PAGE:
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White House Set to Fight for Hayden
Goss was overshadowed soon after arriving at Langley when Congress created Negroponte's office to supervise the intelligence community and the CIA director lost his role as primary briefer to the president. As Negroponte's deputy, Bush aides believe, Hayden will be more comfortable in a subordinate position, and he has developed a good relationship with Bush and Vice President Cheney.
Bush was especially impressed with Hayden's unrelenting public defense of the surveillance program, which began under his direction at the NSA after Sept. 11. Under the program, the NSA monitors telephone calls and e-mail between the United States and overseas when one participant is suspected of links to terrorists. The administration asserted that it did not need court approval because of the president's inherent war powers, but critics on the left and right said the program violated the law.
In speeches, briefings and congressional hearings, Hayden said that the program was necessary for more "agility" in combating an elusive, underground enemy and that obtaining warrants would be impractical, even though the law permits intelligence tapping for 72 hours before getting court approval.
The White House came to see the program as a political boon because polls showed many voters are not concerned about the civil liberties issues and believe it would only target violent extremists. "When you push even the harshest critic, even they say, 'Yeah, we should be listening to al-Qaeda,' " a senior administration official said yesterday. "So from that perspective, that's a winning [issue] and we're on the side of the public."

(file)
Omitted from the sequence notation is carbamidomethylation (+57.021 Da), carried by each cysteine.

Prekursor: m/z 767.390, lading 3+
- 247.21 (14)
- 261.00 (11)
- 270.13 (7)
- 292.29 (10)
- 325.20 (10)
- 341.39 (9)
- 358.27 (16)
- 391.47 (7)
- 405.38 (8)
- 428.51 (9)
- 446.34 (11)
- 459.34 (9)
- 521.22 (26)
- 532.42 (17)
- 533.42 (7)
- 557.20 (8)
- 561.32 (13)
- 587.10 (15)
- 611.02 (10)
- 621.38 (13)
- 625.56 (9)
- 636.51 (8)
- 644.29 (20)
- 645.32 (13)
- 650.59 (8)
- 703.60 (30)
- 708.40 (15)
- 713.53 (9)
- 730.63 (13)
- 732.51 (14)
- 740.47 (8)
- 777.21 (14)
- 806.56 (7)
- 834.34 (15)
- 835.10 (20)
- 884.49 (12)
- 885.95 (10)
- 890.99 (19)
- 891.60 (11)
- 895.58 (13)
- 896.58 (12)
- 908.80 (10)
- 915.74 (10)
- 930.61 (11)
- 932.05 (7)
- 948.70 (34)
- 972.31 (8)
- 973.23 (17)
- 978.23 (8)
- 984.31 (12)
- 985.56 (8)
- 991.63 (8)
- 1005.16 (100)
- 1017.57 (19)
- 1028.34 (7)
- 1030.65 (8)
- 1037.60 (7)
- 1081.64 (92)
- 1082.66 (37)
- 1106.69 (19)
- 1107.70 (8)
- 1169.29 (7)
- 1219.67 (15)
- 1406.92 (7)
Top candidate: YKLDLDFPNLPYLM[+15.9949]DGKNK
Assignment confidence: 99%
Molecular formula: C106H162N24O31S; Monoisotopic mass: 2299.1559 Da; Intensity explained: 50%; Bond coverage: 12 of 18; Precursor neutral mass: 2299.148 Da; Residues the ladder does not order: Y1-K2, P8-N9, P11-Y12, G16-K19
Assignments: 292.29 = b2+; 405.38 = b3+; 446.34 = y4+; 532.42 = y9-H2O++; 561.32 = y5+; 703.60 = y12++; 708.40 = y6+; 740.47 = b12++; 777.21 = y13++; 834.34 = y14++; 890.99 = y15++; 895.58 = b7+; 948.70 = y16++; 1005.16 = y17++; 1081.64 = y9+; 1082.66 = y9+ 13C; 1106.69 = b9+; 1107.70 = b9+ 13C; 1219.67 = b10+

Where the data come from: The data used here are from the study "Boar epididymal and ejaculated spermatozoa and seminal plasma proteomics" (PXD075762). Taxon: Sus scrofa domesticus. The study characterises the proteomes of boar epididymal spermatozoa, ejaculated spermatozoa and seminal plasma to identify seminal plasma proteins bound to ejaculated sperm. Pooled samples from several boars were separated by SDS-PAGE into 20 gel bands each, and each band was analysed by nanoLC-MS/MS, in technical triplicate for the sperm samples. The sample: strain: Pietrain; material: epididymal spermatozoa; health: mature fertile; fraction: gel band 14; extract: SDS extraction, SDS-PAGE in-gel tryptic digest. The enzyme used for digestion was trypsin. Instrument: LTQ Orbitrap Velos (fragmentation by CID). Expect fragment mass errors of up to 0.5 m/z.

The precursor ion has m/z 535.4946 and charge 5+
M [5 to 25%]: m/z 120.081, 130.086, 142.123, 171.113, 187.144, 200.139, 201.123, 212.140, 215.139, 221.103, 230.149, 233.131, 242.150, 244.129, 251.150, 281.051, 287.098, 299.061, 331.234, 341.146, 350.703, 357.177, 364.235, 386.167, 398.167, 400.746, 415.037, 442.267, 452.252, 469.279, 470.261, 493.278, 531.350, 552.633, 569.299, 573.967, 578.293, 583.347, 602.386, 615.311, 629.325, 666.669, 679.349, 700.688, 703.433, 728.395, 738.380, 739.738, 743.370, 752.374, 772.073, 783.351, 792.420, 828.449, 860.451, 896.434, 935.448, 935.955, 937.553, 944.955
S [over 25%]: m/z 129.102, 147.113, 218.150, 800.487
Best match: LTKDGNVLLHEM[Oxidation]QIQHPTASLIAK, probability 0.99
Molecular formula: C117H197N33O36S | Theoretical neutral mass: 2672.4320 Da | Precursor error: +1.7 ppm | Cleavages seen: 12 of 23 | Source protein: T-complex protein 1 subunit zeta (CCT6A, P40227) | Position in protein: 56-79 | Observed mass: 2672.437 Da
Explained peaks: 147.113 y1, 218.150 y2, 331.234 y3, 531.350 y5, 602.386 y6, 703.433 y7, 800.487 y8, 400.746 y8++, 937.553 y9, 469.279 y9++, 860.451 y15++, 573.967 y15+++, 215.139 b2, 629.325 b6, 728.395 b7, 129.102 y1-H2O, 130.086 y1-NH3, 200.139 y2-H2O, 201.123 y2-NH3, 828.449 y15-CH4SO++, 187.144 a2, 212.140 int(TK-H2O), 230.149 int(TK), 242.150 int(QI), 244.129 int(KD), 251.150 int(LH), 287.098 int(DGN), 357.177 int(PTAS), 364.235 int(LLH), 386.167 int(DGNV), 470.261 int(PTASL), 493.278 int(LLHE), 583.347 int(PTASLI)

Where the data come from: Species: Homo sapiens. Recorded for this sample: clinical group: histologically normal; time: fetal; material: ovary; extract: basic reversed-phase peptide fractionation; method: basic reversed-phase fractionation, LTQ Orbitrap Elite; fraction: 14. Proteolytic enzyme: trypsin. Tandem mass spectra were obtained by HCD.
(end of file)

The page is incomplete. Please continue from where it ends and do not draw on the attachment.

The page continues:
Critics, though, took issue with Hayden's role. Sen. Russell Feingold (D-Wis.), a member of the Senate intelligence committee, said he would be "concerned" about a Hayden nomination. "General Hayden directed and subsequently defended the president's illegal wiretapping program," Feingold said in a statement. He added that he expects "any nominee for this position to be committed to the rule of law and respectful of Congress's oversight responsibility."
A senior Senate Democratic leadership aide said Hayden would probably draw "a tough fight" and serious grilling. "It depends on how forthcoming he is answering the questions," the aide said. "Republicans have some concerns as well. There are legitimate questions about how pervasive this program is and whether it's more comprehensive than General Hayden has acknowledged."
Senators would probably also examine what Hayden's appointment would do to the balance of military vs. civilian influence in the intelligence community. Rumsfeld has asserted more control over intelligence operations, much to the resentment of the CIA. "It seems to me the Pentagon grows even stronger now," a former intelligence official said. "Every time there's a change, it moves in that direction."
But Hayden is far from close to Rumsfeld. When Congress was working on legislation to restructure intelligence agencies in 2004, Hayden testified that the NSA should be under the new director of national intelligence rather than the defense secretary. Rumsfeld was unhappy and let him know it.
Still, some critics said the Goss resignation pointed to broader problems with the restructured intelligence apparatus. "This kind of chaos in U.S. intelligence over the past two years is utterly irresponsible," said Robert L. Hutchings, who was chairman of the National Intelligence Council from 2003 to 2005. "A 'reform' that was supposed to improve coordination and coherence among our intelligence agencies has had the opposite effect."
Staff writers Walter Pincus and Michael A. Fletcher contributed to this report.